2017 March 15 - April 24
2017 May 17 - June 29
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2017 October 11 - December 21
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Within every cell of the human body lies an intricate network of membrane tubules and sheets tasked with orchestrating the processing of many of the molecules necessary to keep the cell alive. It is involved in both the synthesis of these molecules and their transport to the appropriate parts of the cell. This network, called the endoplasmic reticulum (ER), employs many different types of proteins to accomplish this task. One subset of these proteins is charged with keeping the complex structure of the ER intact so that it can continue to perform its necessary function . However, when this structure breaks down, it can result in diseases.
One protein, called atlastin-1, is involved in maintaining ER structure. Atlastin-1 belongs to a larger class of proteins that can use an energy molecule called GTP to do mechanical work in the cell. For atlastin, this work involves bringing two lipid membranes together and fusing them in order to build up a web-like network of tubules in the ER. To do this, two atlastin molecules on opposite membranes must bind to GTP and use its stored energy (a process called hydrolysis) to bring the membranes close together for fusion (Figure 1). When mutated, this protein is known to cause Hereditary Spastic Paraplegia (HSP) and Hereditary Sensory Neuropathy (HSN), two diseases that result from the degeneration of neurons that control muscles [2, 3]. The ultimate cause of these diseases in terms of mutations in this protein is still unclear, but new information about the mechanism by which atlastin-1 maintains ER structure is bringing scientists closer to a better understanding of these diseases and how the ER functions in general.
Figure 1. Model for atlastin-mediated membrane fusion. Atlastin begins in opposing membranes, with monomeric GTP-binding domains. GTP binding and hydrolysis (creating GDP + phosphate) drive a rapid conformational change between the two domains of the protein, immediately followed by dimerization of the atlastin-1 monomers. Once in this complex, membrane curvature and stress caused by atlastin’s transmembrane domains and C-terminus would allow fusion to occur spontaneously. Phosphate release follows, with relaxation and subsequent disassembly of the dimer. Other proteins that may interact with atlastin and contribute to membrane curvature are not shown.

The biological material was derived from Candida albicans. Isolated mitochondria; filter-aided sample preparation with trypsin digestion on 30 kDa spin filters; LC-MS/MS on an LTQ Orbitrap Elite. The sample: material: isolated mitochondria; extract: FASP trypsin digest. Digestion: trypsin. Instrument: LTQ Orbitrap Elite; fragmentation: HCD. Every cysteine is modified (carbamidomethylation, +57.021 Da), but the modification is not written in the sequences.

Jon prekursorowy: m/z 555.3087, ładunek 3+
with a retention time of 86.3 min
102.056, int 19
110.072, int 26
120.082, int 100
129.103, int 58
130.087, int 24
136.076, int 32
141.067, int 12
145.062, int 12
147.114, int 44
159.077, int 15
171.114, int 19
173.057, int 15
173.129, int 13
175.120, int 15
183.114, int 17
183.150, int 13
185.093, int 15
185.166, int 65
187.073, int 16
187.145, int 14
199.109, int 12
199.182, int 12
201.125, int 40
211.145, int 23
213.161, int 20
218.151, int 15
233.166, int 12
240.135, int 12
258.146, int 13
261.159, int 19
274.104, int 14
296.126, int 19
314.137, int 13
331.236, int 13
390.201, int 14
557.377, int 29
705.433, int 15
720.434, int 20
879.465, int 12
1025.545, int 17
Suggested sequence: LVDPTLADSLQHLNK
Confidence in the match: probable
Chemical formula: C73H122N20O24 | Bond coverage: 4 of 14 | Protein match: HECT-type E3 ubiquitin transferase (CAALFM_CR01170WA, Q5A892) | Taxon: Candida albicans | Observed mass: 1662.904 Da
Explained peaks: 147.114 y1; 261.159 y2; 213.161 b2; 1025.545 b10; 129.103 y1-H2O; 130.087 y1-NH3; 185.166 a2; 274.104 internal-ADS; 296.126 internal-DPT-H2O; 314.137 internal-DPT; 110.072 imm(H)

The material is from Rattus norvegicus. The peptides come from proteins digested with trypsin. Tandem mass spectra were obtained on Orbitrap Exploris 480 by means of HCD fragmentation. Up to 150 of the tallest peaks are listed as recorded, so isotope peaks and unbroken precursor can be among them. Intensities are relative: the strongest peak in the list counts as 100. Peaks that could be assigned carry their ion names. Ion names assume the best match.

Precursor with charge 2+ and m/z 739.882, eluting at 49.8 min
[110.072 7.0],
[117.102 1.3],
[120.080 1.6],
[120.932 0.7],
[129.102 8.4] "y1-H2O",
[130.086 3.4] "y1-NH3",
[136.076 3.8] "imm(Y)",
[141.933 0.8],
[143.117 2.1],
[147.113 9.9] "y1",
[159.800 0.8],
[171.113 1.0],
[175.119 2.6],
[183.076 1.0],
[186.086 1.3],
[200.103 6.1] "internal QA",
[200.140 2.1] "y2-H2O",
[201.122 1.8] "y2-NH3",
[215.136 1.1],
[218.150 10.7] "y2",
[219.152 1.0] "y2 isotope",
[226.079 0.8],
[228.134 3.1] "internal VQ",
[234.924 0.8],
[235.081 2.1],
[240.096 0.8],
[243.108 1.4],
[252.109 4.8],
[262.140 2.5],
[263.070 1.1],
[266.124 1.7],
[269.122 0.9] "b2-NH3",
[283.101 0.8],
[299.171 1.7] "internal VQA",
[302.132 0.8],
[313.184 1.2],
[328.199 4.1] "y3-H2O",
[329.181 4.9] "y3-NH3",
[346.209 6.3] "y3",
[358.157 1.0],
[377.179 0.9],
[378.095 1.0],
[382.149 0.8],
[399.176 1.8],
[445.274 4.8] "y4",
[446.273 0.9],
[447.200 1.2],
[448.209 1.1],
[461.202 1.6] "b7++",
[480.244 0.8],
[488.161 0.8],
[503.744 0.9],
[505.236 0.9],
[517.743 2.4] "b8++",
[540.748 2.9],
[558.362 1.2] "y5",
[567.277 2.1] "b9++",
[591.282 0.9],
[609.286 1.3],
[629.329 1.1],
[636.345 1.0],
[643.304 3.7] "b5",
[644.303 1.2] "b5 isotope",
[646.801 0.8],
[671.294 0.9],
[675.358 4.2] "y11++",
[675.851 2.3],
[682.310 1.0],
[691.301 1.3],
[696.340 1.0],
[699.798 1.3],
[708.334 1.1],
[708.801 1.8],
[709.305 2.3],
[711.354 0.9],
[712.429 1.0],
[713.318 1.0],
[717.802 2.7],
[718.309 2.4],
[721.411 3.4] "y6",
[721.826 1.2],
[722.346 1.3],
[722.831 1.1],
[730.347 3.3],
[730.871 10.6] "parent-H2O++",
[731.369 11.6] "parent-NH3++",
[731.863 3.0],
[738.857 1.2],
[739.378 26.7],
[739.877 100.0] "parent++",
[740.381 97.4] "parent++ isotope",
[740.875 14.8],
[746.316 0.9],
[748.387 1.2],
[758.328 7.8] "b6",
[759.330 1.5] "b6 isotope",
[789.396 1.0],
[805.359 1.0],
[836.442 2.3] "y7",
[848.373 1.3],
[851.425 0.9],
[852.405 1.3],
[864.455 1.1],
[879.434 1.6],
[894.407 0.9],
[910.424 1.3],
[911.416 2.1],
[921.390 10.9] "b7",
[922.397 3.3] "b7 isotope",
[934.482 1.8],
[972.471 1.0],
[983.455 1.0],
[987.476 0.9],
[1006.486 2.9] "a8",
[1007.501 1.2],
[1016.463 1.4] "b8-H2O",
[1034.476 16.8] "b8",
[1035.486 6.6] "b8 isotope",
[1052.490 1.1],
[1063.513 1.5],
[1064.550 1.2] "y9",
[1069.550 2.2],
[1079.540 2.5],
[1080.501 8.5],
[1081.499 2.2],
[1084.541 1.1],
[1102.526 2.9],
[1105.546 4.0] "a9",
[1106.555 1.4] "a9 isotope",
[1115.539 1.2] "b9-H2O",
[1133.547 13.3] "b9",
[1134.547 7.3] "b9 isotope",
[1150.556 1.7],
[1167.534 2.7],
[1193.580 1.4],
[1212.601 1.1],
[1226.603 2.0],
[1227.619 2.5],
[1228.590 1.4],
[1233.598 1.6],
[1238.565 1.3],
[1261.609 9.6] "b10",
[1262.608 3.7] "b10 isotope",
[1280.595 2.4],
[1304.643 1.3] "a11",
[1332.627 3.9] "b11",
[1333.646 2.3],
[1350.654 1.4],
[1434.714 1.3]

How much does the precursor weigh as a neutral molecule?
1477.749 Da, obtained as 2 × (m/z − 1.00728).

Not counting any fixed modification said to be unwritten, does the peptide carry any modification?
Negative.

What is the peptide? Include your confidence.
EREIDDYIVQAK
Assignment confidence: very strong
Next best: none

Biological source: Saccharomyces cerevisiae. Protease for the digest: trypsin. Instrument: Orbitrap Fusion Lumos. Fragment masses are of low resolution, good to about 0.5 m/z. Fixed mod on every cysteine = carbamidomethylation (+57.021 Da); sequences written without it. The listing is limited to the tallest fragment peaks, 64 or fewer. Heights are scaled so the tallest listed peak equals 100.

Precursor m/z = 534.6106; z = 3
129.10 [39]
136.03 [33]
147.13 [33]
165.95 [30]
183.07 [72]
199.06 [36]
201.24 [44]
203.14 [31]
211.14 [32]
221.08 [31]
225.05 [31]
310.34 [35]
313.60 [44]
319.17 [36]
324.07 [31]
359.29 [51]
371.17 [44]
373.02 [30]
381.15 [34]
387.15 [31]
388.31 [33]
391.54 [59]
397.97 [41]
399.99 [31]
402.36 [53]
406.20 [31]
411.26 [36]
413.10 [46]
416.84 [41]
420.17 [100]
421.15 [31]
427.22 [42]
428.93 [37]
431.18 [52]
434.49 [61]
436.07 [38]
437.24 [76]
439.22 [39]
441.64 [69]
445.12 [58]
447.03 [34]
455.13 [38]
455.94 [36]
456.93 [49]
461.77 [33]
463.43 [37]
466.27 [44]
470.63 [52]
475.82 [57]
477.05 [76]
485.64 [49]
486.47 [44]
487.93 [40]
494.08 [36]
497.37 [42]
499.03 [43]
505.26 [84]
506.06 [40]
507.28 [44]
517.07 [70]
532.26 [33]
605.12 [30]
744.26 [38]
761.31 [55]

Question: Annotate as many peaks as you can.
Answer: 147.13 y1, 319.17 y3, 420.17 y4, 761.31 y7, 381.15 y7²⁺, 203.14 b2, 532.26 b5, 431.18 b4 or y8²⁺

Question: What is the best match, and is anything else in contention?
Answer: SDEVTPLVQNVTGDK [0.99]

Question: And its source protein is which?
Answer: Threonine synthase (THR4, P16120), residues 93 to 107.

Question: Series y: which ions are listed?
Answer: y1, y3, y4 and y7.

Recently, researchers in the Sondermann group at Cornell University have uncovered new insights into the function of atlastin-1, and the results are reported in EMBO Journal . They used X-ray crystallography (CHESS, beamline A1) to solve the structure of atlastin-1 bound to small molecules that mimic GTP. This showed two atlastin molecules dimerized in a tight interaction that would be able to bring opposing membranes into close proximity. They also used a technique called Förster Resonance Energy Transfer (FRET) to monitor the timing and nature of events when atlastin-1 binds to and hydrolyzes GTP. Furthermore, the work revealed how two parts of the protein work together to enable it to bind GTP and dimerize, uncovering a novel method of regulation for this type of protein. With this new information, researchers will be able to study mutations causing HSP and HSN in a more directed fashion, and possibly identify which part of the mechanism each mutation affects.
 Shuliang Chen, Peter Novick, and Susan Ferro-Novick, (2013) ER structure and function, Curr Opin Cell Biol, doi: 10.1016/j.ceb.2013.02.006 [Epub ahead of print].
 Craig Blackstone, Cahir J. O’Kane, and Evan Reid (2011) Hereditary spastic paraplegias: membrane traffic and the motor pathway, Nat Rev Neurosci, 1, 31-42.
 Christian Guelly et al., (2011) Targeted High-Throughput Sequencing Identifies Mutations in atlastin-1 as a Cause of Hereditary Sensory Neuropathy Type I, Am J Hum Genet, 88 (1), 99-105.
 Laura J Byrnes, Avtar Singh, Kylan Szeto, Nicole M Benvin, John P O‘Donnell, Warren R Zipfel, and Holger Sondermann; “Structural basis for conformational switching and GTP loading of the large G protein atlastin”, EMBO J (2013), 32, 369 – 384.
Submitted by: Chae Un Kim, MacCHESS, Cornell University